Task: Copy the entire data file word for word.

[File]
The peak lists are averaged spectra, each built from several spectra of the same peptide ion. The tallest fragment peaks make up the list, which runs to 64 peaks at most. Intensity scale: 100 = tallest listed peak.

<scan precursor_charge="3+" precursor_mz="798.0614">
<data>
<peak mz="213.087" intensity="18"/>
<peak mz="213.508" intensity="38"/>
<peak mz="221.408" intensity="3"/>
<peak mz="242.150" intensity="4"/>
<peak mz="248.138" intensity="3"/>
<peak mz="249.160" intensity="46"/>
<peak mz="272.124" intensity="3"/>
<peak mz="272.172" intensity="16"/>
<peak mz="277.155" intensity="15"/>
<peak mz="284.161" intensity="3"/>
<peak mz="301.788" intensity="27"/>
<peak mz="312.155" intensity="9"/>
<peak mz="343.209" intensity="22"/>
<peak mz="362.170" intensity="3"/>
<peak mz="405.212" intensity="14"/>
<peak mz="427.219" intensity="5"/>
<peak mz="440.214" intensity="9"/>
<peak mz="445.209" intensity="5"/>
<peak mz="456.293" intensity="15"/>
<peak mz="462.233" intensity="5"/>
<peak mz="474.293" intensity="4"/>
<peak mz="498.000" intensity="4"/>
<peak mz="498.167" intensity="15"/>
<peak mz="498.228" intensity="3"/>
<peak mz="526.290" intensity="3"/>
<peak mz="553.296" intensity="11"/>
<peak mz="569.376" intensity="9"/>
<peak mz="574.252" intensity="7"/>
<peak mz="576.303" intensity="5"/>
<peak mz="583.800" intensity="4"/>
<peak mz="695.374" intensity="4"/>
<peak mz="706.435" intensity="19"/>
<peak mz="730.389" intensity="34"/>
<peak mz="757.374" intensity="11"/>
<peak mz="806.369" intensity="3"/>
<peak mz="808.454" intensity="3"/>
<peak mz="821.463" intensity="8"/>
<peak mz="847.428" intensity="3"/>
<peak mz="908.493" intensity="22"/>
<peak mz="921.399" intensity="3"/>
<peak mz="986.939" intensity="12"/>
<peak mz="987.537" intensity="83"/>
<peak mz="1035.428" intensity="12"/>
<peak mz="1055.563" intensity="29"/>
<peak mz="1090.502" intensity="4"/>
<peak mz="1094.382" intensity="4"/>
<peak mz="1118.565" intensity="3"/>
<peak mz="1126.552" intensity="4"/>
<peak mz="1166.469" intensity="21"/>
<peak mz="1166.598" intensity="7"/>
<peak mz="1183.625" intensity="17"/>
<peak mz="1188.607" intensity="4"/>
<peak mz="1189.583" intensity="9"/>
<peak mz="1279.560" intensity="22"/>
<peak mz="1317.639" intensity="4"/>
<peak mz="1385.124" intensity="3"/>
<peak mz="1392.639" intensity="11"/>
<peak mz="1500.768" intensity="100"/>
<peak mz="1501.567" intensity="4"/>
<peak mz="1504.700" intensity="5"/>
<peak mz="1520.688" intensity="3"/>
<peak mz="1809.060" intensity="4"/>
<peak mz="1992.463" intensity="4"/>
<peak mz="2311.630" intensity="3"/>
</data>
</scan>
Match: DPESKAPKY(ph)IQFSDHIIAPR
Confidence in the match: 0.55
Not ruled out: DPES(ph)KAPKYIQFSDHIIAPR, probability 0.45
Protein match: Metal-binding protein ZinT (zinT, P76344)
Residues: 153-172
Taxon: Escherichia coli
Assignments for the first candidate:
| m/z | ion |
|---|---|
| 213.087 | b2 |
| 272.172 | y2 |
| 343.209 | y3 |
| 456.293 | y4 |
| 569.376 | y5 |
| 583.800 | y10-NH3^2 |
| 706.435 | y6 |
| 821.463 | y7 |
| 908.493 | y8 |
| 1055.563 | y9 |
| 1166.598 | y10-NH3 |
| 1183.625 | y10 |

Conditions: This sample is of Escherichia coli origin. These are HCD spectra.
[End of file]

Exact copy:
The peak lists are averaged spectra, each built from several spectra of the same peptide ion. The tallest fragment peaks make up the list, which runs to 64 peaks at most. Intensity scale: 100 = tallest listed peak.

<scan precursor_charge="3+" precursor_mz="798.0614">
<data>
<peak mz="213.087" intensity="18"/>
<peak mz="213.508" intensity="38"/>
<peak mz="221.408" intensity="3"/>
<peak mz="242.150" intensity="4"/>
<peak mz="248.138" intensity="3"/>
<peak mz="249.160" intensity="46"/>
<peak mz="272.124" intensity="3"/>
<peak mz="272.172" intensity="16"/>
<peak mz="277.155" intensity="15"/>
<peak mz="284.161" intensity="3"/>
<peak mz="301.788" intensity="27"/>
<peak mz="312.155" intensity="9"/>
<peak mz="343.209" intensity="22"/>
<peak mz="362.170" intensity="3"/>
<peak mz="405.212" intensity="14"/>
<peak mz="427.219" intensity="5"/>
<peak mz="440.214" intensity="9"/>
<peak mz="445.209" intensity="5"/>
<peak mz="456.293" intensity="15"/>
<peak mz="462.233" intensity="5"/>
<peak mz="474.293" intensity="4"/>
<peak mz="498.000" intensity="4"/>
<peak mz="498.167" intensity="15"/>
<peak mz="498.228" intensity="3"/>
<peak mz="526.290" intensity="3"/>
<peak mz="553.296" intensity="11"/>
<peak mz="569.376" intensity="9"/>
<peak mz="574.252" intensity="7"/>
<peak mz="576.303" intensity="5"/>
<peak mz="583.800" intensity="4"/>
<peak mz="695.374" intensity="4"/>
<peak mz="706.435" intensity="19"/>
<peak mz="730.389" intensity="34"/>
<peak mz="757.374" intensity="11"/>
<peak mz="806.369" intensity="3"/>
<peak mz="808.454" intensity="3"/>
<peak mz="821.463" intensity="8"/>
<peak mz="847.428" intensity="3"/>
<peak mz="908.493" intensity="22"/>
<peak mz="921.399" intensity="3"/>
<peak mz="986.939" intensity="12"/>
<peak mz="987.537" intensity="83"/>
<peak mz="1035.428" intensity="12"/>
<peak mz="1055.563" intensity="29"/>
<peak mz="1090.502" intensity="4"/>
<peak mz="1094.382" intensity="4"/>
<peak mz="1118.565" intensity="3"/>
<peak mz="1126.552" intensity="4"/>
<peak mz="1166.469" intensity="21"/>
<peak mz="1166.598" intensity="7"/>
<peak mz="1183.625" intensity="17"/>
<peak mz="1188.607" intensity="4"/>
<peak mz="1189.583" intensity="9"/>
<peak mz="1279.560" intensity="22"/>
<peak mz="1317.639" intensity="4"/>
<peak mz="1385.124" intensity="3"/>
<peak mz="1392.639" intensity="11"/>
<peak mz="1500.768" intensity="100"/>
<peak mz="1501.567" intensity="4"/>
<peak mz="1504.700" intensity="5"/>
<peak mz="1520.688" intensity="3"/>
<peak mz="1809.060" intensity="4"/>
<peak mz="1992.463" intensity="4"/>
<peak mz="2311.630" intensity="3"/>
</data>
</scan>
Match: DPESKAPKY(ph)IQFSDHIIAPR
Confidence in the match: 0.55
Not ruled out: DPES(ph)KAPKYIQFSDHIIAPR, probability 0.45
Protein match: Metal-binding protein ZinT (zinT, P76344)
Residues: 153-172
Taxon: Escherichia coli
Assignments for the first candidate:
| m/z | ion |
|---|---|
| 213.087 | b2 |
| 272.172 | y2 |
| 343.209 | y3 |
| 456.293 | y4 |
| 569.376 | y5 |
| 583.800 | y10-NH3^2 |
| 706.435 | y6 |
| 821.463 | y7 |
| 908.493 | y8 |
| 1055.563 | y9 |
| 1166.598 | y10-NH3 |
| 1183.625 | y10 |

Conditions: This sample is of Escherichia coli origin. These are HCD spectra.